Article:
If we are willing to live with the reduction of output power, we can use an additional constant-current source to auto-bias the output tubes.
Of course, the two output tubes must be matched. In addition, it would be wise to place the output tube heaters in series and power the string with a 12.6Vdc regulator. This way, should one output tube be missing from its socket or its heater element open, the other output tube will not draw twice as much current than it should. By the way, the PSRR is excellent with this setup, as neither output tube ever cuts off. (We could shunt the constant-current source with a 35V zener, which would allow to the output stage to break out of the class-A window of operation huge crescendos. During normal playback, the zener would never engage.) If the price of class-A is too high, we could still cathode-bias the output stage with a shared cathode resistor. The clever move would be not to terminate the shunting capacitor to ground, but to the B+ voltage connection. In addition, we must not use an RC filter for the input stage, as we must directly connect it to the output stage's B+ voltage.
The logic behind this move is that constant-current source ensures that the input stage exhibits zero PSRR, so all the power-supply noise will appear at the balanced output. The output stage's shunting capacitor relays the power-supply noise to the two cathodes. Thus, the output tube grids, cathodes, screens, and plate will see all the power-supply noise, which means that the power-supply noise falls out of the equation. Imagine you are seating in an airplane traveling at 400mph. Your body, your cup of coffee, your book, your seat—all travel at the speed. If any of these items traveled at 380mph, you would be in trouble. As long as all of travels at the same speed, the speed doesn't count, as you be stationary or moving at mach two. In much the same way, if everything that attaches to the output tubes is equally contaminated with noise, the noise doesn't count, as the output tubes cannot see any of it.
The one weakness in this circuit is the 470k grid resistors, as they will shunt away a small portion of the power-supply noise, when we desire 100% of the noise. Here is a workaround.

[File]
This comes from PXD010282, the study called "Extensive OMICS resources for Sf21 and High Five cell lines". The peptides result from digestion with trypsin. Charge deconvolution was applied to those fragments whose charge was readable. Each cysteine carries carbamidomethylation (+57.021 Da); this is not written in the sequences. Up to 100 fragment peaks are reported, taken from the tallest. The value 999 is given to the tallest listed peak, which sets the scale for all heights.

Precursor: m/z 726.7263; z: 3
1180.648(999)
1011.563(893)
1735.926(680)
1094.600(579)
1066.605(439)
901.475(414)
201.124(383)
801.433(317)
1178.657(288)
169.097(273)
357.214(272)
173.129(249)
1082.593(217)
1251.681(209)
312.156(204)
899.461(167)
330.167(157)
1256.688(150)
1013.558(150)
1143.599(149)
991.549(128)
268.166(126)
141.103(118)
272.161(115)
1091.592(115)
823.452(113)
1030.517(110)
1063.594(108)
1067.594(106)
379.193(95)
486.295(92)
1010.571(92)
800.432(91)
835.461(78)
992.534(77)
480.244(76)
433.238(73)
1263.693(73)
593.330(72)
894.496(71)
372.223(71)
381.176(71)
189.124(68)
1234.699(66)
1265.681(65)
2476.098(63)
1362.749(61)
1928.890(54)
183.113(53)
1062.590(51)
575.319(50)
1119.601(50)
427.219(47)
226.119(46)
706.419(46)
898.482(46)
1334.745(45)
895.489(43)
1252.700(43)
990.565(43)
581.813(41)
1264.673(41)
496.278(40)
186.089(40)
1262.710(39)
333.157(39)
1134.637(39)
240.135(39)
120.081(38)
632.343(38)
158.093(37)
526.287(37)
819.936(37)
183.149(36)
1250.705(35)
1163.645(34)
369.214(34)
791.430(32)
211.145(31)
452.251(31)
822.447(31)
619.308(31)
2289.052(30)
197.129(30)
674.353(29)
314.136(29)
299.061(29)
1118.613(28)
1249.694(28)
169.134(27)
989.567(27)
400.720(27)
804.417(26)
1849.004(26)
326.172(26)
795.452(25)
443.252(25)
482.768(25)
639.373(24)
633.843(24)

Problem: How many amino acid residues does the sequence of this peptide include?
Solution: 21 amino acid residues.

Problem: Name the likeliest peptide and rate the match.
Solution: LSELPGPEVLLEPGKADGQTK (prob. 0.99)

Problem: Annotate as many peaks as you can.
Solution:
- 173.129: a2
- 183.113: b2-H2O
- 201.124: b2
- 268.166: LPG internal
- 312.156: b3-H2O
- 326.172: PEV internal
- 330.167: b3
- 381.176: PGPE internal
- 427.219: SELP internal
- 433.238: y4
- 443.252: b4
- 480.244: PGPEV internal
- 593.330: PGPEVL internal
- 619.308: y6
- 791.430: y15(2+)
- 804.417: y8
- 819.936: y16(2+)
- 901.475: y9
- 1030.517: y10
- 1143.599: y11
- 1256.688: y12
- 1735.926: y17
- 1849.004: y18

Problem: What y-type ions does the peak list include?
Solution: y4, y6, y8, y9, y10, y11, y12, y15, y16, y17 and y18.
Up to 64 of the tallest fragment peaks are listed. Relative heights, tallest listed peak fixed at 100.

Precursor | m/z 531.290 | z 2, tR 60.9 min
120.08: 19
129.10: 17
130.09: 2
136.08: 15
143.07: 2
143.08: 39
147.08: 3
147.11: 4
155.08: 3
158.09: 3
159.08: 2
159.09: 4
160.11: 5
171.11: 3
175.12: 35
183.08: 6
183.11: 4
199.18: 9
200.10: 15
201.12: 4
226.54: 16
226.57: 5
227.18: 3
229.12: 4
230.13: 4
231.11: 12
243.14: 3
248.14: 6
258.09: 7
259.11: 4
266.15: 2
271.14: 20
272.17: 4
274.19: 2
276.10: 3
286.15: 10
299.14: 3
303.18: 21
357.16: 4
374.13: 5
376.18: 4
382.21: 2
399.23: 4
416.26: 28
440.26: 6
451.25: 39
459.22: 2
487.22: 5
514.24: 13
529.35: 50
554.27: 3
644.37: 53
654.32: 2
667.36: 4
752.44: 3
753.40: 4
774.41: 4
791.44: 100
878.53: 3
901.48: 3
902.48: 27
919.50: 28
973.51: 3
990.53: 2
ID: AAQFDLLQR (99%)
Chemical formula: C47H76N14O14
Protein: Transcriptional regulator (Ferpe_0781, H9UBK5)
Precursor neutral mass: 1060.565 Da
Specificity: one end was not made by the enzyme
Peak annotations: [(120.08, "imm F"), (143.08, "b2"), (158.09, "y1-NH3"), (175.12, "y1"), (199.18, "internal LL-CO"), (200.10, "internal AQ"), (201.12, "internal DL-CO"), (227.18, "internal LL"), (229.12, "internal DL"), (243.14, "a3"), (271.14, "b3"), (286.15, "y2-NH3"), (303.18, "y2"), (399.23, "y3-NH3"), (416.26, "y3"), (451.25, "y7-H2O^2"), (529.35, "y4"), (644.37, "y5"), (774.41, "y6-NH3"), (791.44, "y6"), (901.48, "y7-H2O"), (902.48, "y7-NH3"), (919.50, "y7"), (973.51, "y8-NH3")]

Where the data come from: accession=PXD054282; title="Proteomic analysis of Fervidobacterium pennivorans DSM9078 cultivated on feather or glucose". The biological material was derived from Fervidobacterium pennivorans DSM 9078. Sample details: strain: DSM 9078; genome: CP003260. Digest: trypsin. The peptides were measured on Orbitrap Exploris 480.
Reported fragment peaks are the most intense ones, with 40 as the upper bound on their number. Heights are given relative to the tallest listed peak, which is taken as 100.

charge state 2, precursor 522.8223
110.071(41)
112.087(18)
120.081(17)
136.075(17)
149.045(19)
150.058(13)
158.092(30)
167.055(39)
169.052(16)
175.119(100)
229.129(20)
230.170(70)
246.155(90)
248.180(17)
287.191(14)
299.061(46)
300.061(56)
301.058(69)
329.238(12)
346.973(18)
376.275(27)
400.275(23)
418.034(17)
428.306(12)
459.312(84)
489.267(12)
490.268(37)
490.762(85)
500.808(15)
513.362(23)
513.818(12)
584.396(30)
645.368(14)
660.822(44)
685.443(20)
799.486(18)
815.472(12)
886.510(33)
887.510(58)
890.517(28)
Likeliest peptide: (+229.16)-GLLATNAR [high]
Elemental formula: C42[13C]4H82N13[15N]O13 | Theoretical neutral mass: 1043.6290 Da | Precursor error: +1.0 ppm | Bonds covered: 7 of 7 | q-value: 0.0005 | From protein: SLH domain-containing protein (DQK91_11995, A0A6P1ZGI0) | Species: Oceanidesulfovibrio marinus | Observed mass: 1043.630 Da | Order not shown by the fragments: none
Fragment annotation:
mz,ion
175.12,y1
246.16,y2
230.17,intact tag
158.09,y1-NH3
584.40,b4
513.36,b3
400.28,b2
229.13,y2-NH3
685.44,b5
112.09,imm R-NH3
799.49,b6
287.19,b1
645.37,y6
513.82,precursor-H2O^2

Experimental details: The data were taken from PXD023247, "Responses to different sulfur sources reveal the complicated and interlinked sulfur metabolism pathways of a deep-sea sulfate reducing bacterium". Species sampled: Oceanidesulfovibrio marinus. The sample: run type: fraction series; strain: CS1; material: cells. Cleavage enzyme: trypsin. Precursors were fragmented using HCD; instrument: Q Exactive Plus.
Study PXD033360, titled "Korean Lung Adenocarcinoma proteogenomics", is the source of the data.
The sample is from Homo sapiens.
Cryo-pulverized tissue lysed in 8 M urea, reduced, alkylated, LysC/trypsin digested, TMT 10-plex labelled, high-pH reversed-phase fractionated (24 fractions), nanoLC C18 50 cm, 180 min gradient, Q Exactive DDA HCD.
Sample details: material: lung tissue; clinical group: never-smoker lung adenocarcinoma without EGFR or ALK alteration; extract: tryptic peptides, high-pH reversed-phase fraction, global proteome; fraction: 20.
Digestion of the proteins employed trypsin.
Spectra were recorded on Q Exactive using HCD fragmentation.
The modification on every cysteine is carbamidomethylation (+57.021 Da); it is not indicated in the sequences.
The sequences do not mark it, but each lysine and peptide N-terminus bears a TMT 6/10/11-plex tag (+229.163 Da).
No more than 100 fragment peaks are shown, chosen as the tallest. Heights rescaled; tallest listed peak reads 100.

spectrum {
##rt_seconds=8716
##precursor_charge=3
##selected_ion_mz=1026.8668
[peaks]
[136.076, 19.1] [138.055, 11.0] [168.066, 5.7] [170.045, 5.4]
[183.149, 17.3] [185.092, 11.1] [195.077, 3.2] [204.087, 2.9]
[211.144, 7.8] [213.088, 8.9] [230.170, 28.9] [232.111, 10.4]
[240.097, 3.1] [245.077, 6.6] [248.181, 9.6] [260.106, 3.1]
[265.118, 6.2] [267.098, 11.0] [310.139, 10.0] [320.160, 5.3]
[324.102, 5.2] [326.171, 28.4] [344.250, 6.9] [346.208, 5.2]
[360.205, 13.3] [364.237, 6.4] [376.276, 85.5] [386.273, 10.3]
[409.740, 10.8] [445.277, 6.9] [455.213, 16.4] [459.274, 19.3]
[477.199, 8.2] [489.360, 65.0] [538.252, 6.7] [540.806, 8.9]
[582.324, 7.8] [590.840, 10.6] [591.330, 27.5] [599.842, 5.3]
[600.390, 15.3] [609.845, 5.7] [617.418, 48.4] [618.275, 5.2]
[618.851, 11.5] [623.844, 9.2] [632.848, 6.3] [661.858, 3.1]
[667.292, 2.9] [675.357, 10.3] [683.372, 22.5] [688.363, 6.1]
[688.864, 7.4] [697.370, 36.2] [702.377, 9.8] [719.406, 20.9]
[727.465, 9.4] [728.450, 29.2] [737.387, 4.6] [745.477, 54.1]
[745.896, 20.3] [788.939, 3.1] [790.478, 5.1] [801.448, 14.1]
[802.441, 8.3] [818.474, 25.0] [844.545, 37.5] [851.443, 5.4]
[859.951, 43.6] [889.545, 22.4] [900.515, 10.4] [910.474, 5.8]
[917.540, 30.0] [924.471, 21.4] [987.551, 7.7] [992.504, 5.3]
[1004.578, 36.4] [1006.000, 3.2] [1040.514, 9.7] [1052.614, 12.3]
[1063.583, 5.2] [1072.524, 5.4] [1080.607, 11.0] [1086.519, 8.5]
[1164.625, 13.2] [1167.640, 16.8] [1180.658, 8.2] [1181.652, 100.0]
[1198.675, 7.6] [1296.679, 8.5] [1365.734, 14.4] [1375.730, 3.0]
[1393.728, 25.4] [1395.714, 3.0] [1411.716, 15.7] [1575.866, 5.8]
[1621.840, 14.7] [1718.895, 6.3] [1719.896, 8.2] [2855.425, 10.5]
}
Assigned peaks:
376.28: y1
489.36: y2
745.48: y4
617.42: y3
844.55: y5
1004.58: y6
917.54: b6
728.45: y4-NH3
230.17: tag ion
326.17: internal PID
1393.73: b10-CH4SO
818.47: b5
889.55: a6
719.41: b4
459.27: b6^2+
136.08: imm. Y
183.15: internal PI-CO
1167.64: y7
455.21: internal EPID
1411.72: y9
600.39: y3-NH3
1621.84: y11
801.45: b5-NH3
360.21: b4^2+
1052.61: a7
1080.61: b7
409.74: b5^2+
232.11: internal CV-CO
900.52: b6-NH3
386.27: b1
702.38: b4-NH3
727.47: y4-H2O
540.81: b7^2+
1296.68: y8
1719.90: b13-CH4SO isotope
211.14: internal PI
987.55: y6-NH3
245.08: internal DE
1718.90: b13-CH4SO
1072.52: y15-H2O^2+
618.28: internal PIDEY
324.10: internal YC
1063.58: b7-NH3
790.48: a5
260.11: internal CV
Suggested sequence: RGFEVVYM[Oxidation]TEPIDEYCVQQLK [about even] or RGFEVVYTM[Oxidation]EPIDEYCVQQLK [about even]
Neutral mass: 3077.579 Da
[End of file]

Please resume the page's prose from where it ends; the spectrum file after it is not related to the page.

The added capacitors and resistors couple the grid resistors to the power-supply noise.
Once again, as the amplifier's output stage cannot see the power-supply noise, it does not appear at the output.
A Hybrid Variation
The idle current flow through each 5687 triode is 10mA. This form of cascode realizes a great deal of gain, as the triode's transconductance is maintained, so the resulting gain roughly equals gm against Rc. The 5687's gm at 10mA and a cathode-to-plate voltage of 190V is about 5mA/V, which against the 6.8k collector resistor equals 34. Assuming a balanced input signal of 10Vpk, the feedback ratio should be about 20dB.
The Simple MC Pre-Preamplifier
I was hunting for a blank sheet of sketchpad and I found this circuit that I had drawn a few years ago, but forgot. Would it really work, I wondered. Well, SPICE said it does. The pre-preamp develops a gain of 1:10 or 20dB. The THD was vanishingly low, as in many zeros after the decimal point before we hit an integer. One problem, however, was a small DC offset at the input. Normally, it would not be that big a deal. With the hyper skinny wire in the moving-coil cartridge, however, even a small DC offset is a big pain. The obvious workaround is to add a DC servo.
The OpAmp should hold a FET input stage and a low intrinsic DC offset. What about the 2.85mV at the output? If the pre-preamp feeds a tube phono stage, we can DC couple the output, saving us the hassle and cost of the output coupling capacitor. With a solid-state phono stage, we should leave the capacitor in place. By the way, this is an inverting amplifier. If the following phono stage also inverts, we need not bother; if it doesn't, then we can flip the leads on the cartridge.
Okay, I couldn't resist the challenge of designing a single-transistor pre-preamplifier.
Each channel requires its own floating power supply, such as a battery.
Music Recommendation: The Astounding Eyes Of Rita
I was once asked what my favorite ten albums were. Right near the top of the list was Anouar Brahem's album, The Astounding Eyes Of Rita. Imagine a jazzy, soulful music played with North African traditional instruments and rhythms. Anouar Brahem is a Tunisian oud player, composer, and world-jazz master. The album is dedicated to the late Palestinian poet Mahmoud Darwish. The "Rita" of Darwish's poems was a Jewish woman whom he loved when he was living in Haifa, according to Wikipedia; and as you listen to the track, The Astounding Eyes Of Rita, you feel his love for her. Amazing. In addition, the album, like most ECM albums, is demo grade.